More Alike Than Different

Megan Perryman is a teacher in Hackney with a background in managing projects for the public and not-for-profit sectors. She is a co-founder of Let Toys Be Toys, a campaign group that challenges gender stereotypes in childhood. Since the campaign began, fifteen major UK retailers have stopped signposting toys specifically for boys or girls and eleven children’s publishers have agreed to stop marketing books explicitly to boys or girls.

An afternoon lesson in Year One and we’re acting out Goldilocks and the Three Bears. I invite the children, one row at a time, to stand at the front of the class and act out each section of the story. “Who wants to be Goldilocks?” I ask. To my surprise, just as many boys as girls put up their hands.

It’s one of many lessons that Year One teach me about gender stereotypes. They teach me that boys and girls are more alike than they are different. They teach me that girls can like building as much as boys, and that boys can be as gentle and loving as the girls. They consistently demonstrate that boys and girls can be neat, hardworking, imaginative, active and silly. They show me that the same child can be boisterous one minute and meticulous the next.

This all goes against what I was told when training as a teacher – when a visiting speaker told us that boys and girls were innately different. He explained to us how boys need books about football to encourage them to read, that it wasn’t fair to expect boys to sit still or write neatly and that home corners were only appealing to girls.


As a founder of Let Toys Be Toys, a campaign group challenging gender stereotypes in childhood (staffed entirely by volunteers who fit campaign work around families and day jobs) I knew those assertions had little basis in reality. But it’s certainly reassuring when the children of Year One prove me right!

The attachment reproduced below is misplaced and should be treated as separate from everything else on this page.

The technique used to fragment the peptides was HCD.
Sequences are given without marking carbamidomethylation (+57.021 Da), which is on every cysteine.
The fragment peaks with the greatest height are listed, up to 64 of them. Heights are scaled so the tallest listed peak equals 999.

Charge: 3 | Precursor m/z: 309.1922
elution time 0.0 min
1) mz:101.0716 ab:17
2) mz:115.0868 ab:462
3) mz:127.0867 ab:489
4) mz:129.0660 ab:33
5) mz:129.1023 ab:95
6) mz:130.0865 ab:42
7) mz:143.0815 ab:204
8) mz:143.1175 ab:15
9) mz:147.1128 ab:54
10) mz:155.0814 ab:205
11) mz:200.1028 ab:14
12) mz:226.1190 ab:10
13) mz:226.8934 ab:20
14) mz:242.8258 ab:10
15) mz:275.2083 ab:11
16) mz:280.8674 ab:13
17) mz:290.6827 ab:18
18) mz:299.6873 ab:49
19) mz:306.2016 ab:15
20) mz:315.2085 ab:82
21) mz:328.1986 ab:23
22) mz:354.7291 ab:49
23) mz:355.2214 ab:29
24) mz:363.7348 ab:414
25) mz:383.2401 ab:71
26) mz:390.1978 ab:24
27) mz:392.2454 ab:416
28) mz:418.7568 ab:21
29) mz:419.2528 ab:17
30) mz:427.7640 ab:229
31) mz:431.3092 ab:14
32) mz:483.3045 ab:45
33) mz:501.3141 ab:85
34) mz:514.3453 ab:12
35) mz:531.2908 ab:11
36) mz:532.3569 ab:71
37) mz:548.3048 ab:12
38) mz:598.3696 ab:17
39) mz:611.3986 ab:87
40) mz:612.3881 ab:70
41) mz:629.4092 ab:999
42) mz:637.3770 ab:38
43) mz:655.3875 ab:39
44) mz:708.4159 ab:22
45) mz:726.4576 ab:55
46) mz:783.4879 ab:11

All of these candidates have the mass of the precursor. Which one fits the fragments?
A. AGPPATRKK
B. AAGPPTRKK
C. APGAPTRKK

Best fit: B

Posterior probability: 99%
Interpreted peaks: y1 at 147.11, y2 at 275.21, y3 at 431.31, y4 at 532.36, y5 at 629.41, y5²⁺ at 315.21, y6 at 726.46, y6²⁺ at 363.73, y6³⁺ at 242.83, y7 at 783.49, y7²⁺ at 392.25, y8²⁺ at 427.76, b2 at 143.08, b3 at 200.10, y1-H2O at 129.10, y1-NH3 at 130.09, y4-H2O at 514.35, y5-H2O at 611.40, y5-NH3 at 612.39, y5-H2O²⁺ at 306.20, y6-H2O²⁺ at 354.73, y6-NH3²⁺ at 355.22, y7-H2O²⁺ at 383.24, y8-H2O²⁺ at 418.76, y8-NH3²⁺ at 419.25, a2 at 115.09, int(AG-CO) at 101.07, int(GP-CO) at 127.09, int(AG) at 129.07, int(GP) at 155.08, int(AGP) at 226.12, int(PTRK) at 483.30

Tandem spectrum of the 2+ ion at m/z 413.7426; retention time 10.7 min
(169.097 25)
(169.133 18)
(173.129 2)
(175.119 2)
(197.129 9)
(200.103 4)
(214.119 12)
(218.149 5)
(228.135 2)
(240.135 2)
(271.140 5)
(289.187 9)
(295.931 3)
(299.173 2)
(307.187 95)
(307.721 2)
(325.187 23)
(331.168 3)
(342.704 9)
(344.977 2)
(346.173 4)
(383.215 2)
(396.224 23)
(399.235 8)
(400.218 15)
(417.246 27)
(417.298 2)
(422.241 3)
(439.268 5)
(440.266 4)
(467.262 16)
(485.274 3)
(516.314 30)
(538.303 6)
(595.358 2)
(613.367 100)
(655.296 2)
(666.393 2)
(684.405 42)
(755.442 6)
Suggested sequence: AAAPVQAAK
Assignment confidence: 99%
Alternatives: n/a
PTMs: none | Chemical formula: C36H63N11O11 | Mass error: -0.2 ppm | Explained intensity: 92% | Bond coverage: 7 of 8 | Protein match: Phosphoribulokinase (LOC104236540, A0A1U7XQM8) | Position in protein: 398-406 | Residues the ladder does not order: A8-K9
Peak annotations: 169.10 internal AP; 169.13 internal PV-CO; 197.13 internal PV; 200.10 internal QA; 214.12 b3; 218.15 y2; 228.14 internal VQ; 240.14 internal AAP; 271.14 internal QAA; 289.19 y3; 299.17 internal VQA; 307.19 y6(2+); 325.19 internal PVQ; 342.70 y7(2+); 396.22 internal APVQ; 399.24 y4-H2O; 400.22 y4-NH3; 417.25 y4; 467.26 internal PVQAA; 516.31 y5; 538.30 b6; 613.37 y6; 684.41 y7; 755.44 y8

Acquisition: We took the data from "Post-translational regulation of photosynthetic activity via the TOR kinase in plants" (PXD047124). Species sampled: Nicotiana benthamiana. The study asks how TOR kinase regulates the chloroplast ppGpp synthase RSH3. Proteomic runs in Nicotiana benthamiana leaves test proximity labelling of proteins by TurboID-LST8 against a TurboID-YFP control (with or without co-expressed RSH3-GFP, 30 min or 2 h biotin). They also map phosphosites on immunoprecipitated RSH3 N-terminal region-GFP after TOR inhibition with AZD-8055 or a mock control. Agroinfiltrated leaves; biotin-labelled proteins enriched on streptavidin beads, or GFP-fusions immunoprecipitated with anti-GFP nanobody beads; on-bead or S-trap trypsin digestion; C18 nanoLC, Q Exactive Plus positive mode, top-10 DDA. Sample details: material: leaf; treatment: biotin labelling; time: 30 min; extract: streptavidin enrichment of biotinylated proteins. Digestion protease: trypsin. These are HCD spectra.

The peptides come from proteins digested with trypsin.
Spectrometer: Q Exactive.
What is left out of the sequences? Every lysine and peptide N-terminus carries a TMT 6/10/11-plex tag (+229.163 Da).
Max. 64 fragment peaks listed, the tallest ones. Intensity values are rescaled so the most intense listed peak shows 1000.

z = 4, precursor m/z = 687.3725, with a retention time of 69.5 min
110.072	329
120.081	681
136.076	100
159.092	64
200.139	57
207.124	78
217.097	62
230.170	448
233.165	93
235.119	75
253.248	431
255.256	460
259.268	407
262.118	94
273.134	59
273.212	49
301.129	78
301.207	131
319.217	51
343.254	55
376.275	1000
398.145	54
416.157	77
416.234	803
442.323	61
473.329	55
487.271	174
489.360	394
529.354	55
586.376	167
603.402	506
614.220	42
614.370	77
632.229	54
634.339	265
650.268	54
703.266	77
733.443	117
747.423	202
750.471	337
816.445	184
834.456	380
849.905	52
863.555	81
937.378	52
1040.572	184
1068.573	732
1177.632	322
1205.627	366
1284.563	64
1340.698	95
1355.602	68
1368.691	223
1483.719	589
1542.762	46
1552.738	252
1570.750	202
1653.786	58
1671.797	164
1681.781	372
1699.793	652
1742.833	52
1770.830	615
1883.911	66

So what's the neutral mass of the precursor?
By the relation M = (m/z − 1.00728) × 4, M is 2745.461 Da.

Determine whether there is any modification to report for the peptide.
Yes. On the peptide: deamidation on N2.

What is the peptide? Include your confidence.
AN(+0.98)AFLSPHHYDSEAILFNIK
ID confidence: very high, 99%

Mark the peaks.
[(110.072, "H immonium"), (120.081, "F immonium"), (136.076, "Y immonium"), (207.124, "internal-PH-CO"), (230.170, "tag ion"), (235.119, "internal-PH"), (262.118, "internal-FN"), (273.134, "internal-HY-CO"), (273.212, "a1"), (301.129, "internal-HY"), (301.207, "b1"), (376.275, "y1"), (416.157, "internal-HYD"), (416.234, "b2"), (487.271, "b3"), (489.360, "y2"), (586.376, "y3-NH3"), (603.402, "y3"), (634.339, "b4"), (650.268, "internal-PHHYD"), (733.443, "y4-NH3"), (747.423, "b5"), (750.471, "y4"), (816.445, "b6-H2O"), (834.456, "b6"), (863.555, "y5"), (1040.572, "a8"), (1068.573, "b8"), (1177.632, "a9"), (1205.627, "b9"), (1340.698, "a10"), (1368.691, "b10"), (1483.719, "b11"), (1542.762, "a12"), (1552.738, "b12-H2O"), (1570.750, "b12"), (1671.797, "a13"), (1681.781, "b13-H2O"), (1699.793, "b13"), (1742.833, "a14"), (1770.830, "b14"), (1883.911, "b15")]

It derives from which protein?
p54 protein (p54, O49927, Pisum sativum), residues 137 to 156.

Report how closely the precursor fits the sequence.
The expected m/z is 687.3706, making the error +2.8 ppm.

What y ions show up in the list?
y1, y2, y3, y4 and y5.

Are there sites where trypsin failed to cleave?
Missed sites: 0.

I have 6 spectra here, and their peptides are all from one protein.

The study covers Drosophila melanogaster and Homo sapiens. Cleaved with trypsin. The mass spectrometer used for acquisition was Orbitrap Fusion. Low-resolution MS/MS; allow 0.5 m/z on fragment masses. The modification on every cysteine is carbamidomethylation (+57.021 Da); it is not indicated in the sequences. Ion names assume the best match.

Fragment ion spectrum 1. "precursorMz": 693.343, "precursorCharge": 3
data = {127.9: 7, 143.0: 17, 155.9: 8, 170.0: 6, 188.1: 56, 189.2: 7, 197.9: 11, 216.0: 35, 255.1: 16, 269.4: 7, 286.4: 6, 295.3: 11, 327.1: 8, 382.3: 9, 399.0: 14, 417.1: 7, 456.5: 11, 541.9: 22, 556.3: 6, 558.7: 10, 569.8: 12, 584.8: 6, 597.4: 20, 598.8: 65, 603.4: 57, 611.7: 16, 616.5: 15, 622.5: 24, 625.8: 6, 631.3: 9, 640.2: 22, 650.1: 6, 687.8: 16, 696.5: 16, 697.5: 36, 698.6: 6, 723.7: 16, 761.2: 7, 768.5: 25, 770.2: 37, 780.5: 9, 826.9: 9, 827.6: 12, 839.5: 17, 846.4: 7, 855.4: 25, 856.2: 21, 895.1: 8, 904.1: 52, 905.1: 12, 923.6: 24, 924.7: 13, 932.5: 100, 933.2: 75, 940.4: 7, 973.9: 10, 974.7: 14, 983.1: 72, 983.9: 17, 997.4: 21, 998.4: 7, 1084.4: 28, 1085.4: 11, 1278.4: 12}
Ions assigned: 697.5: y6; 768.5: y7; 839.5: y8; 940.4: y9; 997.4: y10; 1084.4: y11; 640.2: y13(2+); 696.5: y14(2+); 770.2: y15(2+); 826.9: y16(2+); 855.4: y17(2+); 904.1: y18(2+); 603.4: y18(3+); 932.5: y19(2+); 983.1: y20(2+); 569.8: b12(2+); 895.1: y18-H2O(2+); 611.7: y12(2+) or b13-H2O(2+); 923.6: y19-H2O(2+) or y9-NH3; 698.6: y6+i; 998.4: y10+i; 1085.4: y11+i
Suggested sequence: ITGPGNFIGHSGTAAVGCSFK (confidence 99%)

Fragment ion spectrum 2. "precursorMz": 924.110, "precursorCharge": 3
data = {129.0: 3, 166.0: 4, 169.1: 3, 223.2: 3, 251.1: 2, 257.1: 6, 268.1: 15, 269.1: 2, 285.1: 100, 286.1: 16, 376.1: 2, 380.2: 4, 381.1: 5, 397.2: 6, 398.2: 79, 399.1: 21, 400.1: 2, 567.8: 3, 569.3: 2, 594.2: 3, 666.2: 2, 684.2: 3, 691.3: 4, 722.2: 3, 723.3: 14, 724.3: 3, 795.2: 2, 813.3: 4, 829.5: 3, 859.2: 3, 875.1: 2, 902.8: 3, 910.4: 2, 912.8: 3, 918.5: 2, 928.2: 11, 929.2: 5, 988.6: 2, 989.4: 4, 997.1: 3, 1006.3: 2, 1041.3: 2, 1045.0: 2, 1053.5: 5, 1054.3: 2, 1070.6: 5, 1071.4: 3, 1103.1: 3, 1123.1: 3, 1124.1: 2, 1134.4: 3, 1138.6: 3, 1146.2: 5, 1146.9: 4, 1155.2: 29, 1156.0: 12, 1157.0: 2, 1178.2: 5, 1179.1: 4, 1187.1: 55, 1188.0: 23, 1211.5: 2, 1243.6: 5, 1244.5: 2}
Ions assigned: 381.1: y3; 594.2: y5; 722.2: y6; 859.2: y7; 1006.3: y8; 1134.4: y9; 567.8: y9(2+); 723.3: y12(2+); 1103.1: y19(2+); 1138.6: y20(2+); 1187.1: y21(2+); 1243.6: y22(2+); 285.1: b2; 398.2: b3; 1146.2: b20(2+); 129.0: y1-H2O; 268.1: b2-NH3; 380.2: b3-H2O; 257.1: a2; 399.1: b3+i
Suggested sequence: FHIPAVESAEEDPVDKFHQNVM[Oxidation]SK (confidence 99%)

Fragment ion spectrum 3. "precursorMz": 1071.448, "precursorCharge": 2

At Let Toys Be Toys we consider how the cumulative effect of being told there is a right or wrong way to be a boy or a girl can have lifelong consequences and challenge the many areas of a child’s life where these messages can originate. We promote ten simple ways to challenge gender stereotypes in schools and early year settings (developed with a heavy nod to the NUT’s Breaking the Mould resources):

  1. Create a safe space where children are free to be themselves.

  2. Challenge stereotypes when you hear them.

  3. Talk about stereotypes.

  4. Provide a range of role models through topic work, images in the classroom and external visitors.

  5. Make the most of books that challenge stereotyped ideas.

  6. Look at who uses which spaces and equipment to ensure all children have access.

  7. Make sure there aren’t ‘girl jobs’ and ‘boy jobs’ such as admin tasks or lifting heavy equipment.

  8. Pick ways to group children that don’t rely on gender.

  9. Use inclusive language rather than gendered terms of endearment or constantly referring to boys and girls.

  10. Think about rewards and sanctions to ensure all children are treated equally and rewards don’t rely on gender stereotypes.

Sometimes I get it wrong – like the time I taught a week of Art History to Year Five and then realised afterwards that I hadn’t included a single female artist! But other times I get it right, remembering to not always default to male pronouns for animals/monsters/cuddly toys or making sure I use images of both men and women to represent different jobs.

A teacher’s job is never done; the days are long and expectations are high. But I truly believe that challenging gender stereotypes in the classroom matters. There are so many ways the adult world is damaged by gendered expectations, whether that’s the number of women who experience sexual harassment or the number of men who commit suicide. If we want to improve this highly gendered world, we can start by ensuring that every child embraces their full potential and understands that boys and girls are on the same side.

 To see some of Let Toys Be Toys resources and more from other Supporter organisations and beyond, visit our online library.